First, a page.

How do you evaluate the (lack of) attempts of integration of mass numbers of Syrians in Turkey in short and long terms? Especially from the education perspective.
OU: Since the first group of Syrian refugees arrived to Turkey in 2011, Turkish authorities did not provide a comprehensive strategic plan or initiated public discussion on long-term integration of Syrian refugees. In my opinion, absence of strategic planning on integration is a result of two equally important factors; lack of experience and knowledge of the newly established DGMM and retro-active decision making “tradition” on migration issues among the Turkish politicians. Today the number of Syrian refugees in Turkey is significant but not paralyzing for a country of 80 million citizens. However, the longer Turkish policy makers and politicians delay addressing the long-term integration issue, the problems within the society will become structural.
JA: Indeed, only 59% of over one million Syrian children of school age are currently enrolled in formal education programmes in Turkey. Yet, integration – including through education – is only possible if Syrians are provided with long-term perspectives for legal stay. The Temporary Protection Regulation does not guarantee a long-term settlement prospect for Syrians in Turkey. Temporary protection status can be terminated unilaterally by a Council of Ministers’ decision, after which Syrians would be required to leave the country.
Considering the almost systematic aspiration for a secondary asylum move, could we say that migration route between Greece and Turkey viewed as a separate migration system with its own rules? Are there information flowing between the asylum seekers at both coasts?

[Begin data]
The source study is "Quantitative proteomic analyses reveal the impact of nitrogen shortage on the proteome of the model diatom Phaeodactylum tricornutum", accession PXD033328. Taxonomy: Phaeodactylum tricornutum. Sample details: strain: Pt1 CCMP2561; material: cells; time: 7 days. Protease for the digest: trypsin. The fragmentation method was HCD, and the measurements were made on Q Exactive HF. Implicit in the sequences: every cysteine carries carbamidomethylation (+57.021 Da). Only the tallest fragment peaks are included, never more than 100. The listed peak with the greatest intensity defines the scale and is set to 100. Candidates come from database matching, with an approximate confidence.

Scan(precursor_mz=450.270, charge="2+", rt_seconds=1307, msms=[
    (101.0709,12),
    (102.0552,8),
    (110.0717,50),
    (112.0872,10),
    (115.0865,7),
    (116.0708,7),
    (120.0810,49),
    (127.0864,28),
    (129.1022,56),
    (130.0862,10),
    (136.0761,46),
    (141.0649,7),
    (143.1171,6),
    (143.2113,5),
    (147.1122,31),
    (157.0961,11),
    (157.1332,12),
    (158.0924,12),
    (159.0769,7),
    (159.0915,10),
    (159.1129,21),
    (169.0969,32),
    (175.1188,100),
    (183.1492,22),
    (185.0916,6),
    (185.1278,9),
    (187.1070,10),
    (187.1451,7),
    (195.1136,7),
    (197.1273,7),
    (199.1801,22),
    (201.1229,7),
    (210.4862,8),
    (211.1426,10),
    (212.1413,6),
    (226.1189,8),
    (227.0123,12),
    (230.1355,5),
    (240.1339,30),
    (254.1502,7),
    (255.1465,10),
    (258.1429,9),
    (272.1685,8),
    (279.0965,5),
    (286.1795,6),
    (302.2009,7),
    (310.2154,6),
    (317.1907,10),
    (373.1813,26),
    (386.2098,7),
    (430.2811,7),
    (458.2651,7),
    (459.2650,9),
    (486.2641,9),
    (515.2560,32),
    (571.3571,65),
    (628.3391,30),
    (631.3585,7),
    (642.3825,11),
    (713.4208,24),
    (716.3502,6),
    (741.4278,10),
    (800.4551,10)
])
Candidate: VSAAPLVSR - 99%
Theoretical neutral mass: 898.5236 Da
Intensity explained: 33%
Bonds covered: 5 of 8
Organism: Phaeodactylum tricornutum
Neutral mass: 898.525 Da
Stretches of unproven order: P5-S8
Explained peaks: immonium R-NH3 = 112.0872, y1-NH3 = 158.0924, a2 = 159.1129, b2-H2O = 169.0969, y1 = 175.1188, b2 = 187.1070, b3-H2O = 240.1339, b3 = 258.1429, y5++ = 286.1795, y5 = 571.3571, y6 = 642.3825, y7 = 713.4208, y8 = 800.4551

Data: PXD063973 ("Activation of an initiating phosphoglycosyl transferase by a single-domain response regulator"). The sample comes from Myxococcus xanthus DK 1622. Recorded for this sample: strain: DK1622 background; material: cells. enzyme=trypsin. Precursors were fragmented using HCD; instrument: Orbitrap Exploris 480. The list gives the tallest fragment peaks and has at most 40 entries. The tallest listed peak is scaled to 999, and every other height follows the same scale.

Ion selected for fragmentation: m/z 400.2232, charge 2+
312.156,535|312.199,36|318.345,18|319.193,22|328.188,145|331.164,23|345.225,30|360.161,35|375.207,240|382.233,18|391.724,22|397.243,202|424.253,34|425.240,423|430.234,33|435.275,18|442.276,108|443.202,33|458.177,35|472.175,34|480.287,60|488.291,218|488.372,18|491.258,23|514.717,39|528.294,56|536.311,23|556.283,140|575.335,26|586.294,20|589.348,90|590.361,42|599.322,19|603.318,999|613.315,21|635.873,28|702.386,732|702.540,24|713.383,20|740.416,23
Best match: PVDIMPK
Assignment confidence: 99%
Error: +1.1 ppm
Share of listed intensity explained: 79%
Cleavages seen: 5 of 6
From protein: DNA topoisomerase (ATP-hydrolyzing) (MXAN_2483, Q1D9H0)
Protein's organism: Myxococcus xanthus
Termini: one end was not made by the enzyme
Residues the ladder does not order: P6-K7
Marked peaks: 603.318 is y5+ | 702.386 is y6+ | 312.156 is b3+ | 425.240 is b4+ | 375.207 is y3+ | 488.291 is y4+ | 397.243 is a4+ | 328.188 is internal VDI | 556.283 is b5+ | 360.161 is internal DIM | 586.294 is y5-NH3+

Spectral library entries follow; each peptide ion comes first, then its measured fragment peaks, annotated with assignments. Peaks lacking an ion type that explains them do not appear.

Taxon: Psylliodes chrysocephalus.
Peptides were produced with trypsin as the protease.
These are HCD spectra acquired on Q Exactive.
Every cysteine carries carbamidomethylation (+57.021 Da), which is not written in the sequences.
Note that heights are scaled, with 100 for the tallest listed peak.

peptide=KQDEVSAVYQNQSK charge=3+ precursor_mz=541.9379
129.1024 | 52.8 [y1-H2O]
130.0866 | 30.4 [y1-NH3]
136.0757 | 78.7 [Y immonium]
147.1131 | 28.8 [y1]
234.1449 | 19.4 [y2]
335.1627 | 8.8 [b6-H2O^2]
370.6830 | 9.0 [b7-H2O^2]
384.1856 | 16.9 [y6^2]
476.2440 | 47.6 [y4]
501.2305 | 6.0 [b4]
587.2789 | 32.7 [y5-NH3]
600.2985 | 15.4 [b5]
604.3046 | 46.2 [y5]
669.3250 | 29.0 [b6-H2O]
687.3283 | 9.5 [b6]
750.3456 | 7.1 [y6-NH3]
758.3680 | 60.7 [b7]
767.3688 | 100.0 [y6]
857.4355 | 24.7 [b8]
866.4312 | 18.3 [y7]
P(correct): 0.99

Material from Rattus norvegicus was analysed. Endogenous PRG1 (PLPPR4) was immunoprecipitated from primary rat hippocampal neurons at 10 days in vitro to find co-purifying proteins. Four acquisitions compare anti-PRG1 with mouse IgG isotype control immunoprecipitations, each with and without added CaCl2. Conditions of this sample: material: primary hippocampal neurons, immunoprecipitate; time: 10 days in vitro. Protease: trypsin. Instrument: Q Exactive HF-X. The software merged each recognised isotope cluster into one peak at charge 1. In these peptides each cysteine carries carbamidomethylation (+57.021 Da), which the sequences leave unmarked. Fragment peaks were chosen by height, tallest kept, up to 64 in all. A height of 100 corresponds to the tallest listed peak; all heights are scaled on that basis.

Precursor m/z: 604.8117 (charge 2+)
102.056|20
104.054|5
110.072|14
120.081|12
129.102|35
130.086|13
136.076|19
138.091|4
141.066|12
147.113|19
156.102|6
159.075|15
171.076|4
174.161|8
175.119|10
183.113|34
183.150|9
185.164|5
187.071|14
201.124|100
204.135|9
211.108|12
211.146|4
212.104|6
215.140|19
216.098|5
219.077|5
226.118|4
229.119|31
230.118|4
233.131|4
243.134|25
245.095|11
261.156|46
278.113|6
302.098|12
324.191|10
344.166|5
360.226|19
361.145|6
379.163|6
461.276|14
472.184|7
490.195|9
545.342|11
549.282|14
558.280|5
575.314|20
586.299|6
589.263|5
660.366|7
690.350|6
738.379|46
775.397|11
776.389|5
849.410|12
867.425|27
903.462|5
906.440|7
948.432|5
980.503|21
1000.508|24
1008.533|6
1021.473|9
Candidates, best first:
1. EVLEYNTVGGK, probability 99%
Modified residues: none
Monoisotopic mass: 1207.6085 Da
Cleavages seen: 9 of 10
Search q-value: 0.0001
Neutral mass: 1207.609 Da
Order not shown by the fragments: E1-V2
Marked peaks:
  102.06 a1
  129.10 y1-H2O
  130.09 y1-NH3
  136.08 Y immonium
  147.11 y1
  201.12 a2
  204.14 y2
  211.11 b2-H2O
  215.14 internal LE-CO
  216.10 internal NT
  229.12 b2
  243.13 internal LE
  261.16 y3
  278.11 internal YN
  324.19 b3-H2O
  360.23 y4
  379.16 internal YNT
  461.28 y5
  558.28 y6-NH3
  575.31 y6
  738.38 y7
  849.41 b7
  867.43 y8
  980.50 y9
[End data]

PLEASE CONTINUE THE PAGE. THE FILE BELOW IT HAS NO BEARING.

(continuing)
OU: No, I don’t think so. All major migration systems and routes to Europe shows similar characteristics and these similarities are direct outcomes of the externalisation of the EU migration policies. Several EU border control policies and techniques were introduced along the western Mediterranean route before the east, such as visa obligations (pre-border control) or satellite surveillance systems (at the border control). Today with the EU-Turkey Statement, it is the Greek-Turkish border that EU is “experimenting” with a new border control tool. And, as we know, this new approach is already hailed as a success story and proposed to be duplicated in the central Mediterranean route. And the secondary movements (asylum shopping as the EU policy makers name it) is also quite common for member states those are ‘first country of entry’. Only exceptional component in this system is the types of human movements from, to or through Turkey; it is a target country for migrants and refugees, a transit country and, unfortunately today, once again, a country of origin for refugees. None of the other neighbouring countries along the EU borders (and within the borders) witness all types of human mobility (at least in extended periods).
JA: Asylum seekers on Greek islands communicate about conditions to family and community members in countries of origin. The information flows, however, do not necessarily have a deterrent effect on people’s migration aspirations. Flight reasons and protection needs remain burning issues also in the face of a European deterrence policy. Instead of not migrating to seek asylum abroad, aspiring migrants and migrants change their travel routes. In our research a Pakistani man had in 2016 paid 4,000$ to reach the Greek islands. On his advice, the son of a neighbour in 2017 gave 7,000$ to a smuggler who brought him straight to France. The EU-Turkey Statement thus made smuggling services more expensive.
*You can also this BMS interview with Jill Alpes and Ilse v. Liempt